Twitter has reportedly suspended as many as one million accounts, giving a reason for the unprecedented action.
One of the world’s most social media platform, Twitter has revealed that it has suspended over one million accounts.
The announcement was made on Thursday.
According to the Agence France Presse, AFP, Twitter suspended the accounts for “promotion of terrorism” since 2015, claiming its efforts have begun to make the platform “an undesirable place” to call for violence.
In its latest transparency report, Twitter said it suspended 274,460 accounts between July and December 2017 “for violations related to the promotion of terrorism.”
The figure is down 8.4 percent from the previous reporting period and is the second consecutive decline, a Twitter statement said.
“We continue to see the positive, significant impact of years of hard work making our site an undesirable place for those seeking to promote terrorism, resulting in this type of activity increasingly shifting away from Twitter,” said the statement from the messaging platform’s public policy team.
Twitter has faced pressure from governments around the world to crack down on jihadists and others calling for violent attacks, while at the same time maintaining an open platform for free speech.
In the latest six-month reporting period, Twitter said 93 percent of the suspended accounts were “flagged by internal, proprietary tools,” and that 74 percent were cut off before their first tweet.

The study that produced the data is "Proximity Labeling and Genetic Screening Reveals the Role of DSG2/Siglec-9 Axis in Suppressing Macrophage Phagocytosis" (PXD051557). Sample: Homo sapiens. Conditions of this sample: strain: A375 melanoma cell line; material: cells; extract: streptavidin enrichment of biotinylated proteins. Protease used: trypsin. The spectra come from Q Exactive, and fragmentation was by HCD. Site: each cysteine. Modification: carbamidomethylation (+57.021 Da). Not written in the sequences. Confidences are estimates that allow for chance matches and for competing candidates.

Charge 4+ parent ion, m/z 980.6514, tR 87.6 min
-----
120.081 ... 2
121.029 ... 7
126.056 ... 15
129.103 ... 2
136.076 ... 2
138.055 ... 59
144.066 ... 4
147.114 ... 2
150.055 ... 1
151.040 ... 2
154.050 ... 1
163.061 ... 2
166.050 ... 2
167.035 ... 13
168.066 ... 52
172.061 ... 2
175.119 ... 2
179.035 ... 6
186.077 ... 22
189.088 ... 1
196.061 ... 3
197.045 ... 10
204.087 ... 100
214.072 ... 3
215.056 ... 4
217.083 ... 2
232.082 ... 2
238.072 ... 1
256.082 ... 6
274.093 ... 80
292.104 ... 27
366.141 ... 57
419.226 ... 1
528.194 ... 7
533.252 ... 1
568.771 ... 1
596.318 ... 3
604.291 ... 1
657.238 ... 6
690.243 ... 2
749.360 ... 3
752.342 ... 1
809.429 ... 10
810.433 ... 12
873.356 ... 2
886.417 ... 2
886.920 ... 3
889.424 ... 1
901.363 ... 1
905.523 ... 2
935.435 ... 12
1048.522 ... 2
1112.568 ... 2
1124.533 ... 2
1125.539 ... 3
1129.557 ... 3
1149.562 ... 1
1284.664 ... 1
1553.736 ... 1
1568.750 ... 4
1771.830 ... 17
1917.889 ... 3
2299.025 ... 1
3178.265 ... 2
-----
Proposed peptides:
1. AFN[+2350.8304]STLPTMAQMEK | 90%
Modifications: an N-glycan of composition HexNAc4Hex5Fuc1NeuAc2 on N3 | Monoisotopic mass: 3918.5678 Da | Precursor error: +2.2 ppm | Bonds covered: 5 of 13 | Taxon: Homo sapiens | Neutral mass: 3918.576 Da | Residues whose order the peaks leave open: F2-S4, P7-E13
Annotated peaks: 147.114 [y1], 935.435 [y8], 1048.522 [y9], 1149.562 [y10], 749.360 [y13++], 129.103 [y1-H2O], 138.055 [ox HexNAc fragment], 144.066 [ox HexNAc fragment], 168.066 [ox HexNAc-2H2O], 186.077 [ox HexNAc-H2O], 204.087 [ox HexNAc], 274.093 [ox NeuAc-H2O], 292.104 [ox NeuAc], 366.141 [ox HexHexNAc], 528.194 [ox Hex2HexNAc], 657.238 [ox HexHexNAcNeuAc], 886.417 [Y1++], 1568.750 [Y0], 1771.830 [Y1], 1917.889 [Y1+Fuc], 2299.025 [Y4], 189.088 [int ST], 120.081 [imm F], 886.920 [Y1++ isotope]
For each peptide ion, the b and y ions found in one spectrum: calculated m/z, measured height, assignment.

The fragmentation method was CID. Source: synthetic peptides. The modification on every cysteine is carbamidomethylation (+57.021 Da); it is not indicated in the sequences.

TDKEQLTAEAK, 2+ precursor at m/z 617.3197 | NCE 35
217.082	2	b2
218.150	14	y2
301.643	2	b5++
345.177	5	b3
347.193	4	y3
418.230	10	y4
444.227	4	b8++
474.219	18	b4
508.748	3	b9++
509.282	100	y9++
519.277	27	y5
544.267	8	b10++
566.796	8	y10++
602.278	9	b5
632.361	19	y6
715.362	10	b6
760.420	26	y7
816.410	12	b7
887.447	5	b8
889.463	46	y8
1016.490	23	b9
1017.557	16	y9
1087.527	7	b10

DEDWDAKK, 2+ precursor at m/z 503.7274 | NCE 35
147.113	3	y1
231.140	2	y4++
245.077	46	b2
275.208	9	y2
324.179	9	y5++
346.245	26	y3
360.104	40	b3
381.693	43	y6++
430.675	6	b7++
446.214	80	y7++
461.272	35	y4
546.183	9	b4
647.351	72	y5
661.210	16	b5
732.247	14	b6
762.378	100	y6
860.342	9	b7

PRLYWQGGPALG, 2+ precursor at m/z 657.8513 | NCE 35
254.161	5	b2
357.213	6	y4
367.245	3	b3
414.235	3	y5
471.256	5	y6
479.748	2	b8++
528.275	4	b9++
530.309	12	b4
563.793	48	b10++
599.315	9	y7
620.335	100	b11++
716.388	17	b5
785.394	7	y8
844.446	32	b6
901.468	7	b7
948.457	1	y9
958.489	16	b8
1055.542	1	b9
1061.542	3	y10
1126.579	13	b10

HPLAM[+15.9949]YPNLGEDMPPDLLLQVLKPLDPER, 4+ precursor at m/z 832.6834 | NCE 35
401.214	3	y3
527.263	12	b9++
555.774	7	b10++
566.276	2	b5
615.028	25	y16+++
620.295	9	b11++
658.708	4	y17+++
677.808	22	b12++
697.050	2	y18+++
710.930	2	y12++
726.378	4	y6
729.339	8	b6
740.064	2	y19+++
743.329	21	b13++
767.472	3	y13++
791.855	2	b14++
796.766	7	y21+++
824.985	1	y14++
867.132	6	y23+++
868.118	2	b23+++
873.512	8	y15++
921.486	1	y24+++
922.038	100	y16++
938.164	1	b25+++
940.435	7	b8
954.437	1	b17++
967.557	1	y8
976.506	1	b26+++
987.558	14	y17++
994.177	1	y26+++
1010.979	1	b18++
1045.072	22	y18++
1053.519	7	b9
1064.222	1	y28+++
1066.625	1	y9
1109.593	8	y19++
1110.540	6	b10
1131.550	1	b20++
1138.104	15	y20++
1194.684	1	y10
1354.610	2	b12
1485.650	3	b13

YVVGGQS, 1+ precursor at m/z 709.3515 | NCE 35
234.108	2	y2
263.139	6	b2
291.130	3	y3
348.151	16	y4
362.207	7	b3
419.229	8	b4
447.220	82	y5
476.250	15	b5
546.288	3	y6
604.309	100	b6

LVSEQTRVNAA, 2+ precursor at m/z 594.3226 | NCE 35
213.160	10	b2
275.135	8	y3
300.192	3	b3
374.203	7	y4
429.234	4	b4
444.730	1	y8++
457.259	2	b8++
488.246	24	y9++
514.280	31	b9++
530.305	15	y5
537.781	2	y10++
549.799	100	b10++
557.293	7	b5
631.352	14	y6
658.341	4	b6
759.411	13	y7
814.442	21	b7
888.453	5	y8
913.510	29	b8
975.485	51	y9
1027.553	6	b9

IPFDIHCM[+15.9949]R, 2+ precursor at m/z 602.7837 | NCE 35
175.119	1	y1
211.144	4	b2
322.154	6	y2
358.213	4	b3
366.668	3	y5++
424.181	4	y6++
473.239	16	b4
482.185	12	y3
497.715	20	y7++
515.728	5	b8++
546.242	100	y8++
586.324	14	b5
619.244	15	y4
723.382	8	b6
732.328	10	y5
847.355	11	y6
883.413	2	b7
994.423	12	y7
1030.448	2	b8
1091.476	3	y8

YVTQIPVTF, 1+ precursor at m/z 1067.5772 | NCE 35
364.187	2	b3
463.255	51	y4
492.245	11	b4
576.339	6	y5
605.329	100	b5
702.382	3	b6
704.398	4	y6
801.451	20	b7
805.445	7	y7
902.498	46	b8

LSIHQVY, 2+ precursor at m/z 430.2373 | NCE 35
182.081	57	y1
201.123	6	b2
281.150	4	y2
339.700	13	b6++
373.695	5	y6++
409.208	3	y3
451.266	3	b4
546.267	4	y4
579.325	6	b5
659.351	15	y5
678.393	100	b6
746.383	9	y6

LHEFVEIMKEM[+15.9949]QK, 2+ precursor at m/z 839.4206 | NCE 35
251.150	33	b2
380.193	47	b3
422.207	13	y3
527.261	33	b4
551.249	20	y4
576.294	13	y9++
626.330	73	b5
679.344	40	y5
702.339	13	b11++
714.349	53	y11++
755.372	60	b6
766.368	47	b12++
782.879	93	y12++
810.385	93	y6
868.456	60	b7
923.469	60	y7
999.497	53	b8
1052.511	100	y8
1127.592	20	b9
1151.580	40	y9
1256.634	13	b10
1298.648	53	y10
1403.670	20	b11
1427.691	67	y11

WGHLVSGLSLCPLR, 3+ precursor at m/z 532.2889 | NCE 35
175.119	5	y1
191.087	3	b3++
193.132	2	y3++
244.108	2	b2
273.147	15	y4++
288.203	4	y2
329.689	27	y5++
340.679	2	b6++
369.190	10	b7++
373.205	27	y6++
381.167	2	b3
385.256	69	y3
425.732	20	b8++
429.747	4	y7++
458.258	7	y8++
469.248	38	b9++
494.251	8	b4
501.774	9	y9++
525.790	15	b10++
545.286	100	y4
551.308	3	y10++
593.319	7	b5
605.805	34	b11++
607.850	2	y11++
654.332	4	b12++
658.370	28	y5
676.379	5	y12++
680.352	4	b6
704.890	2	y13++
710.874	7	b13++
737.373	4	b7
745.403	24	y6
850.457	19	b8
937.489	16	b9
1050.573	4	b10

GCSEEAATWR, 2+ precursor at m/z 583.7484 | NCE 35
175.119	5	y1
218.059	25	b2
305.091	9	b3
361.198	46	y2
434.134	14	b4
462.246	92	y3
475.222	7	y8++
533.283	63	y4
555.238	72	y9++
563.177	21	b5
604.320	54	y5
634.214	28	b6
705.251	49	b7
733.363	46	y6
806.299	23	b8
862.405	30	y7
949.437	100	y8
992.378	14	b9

It said government reports of violations related to the promotion of terrorism represent less than 0.2 percent of all suspensions in the period.
Twitter also used the report to express concerns about what it called “legal threats to freedom of expression” online in countries around the world.
“With the passage of new legislation and ongoing regulatory discussions taking place around the world about the future of public discourse online, we are seeing a potential chilling effect with regards to freedom of expression,” the report said.
It cited a Human Rights Watch report suggesting that “governments around the world (are) increasingly look to restrict online speech by forcing social media companies to act as their censors.”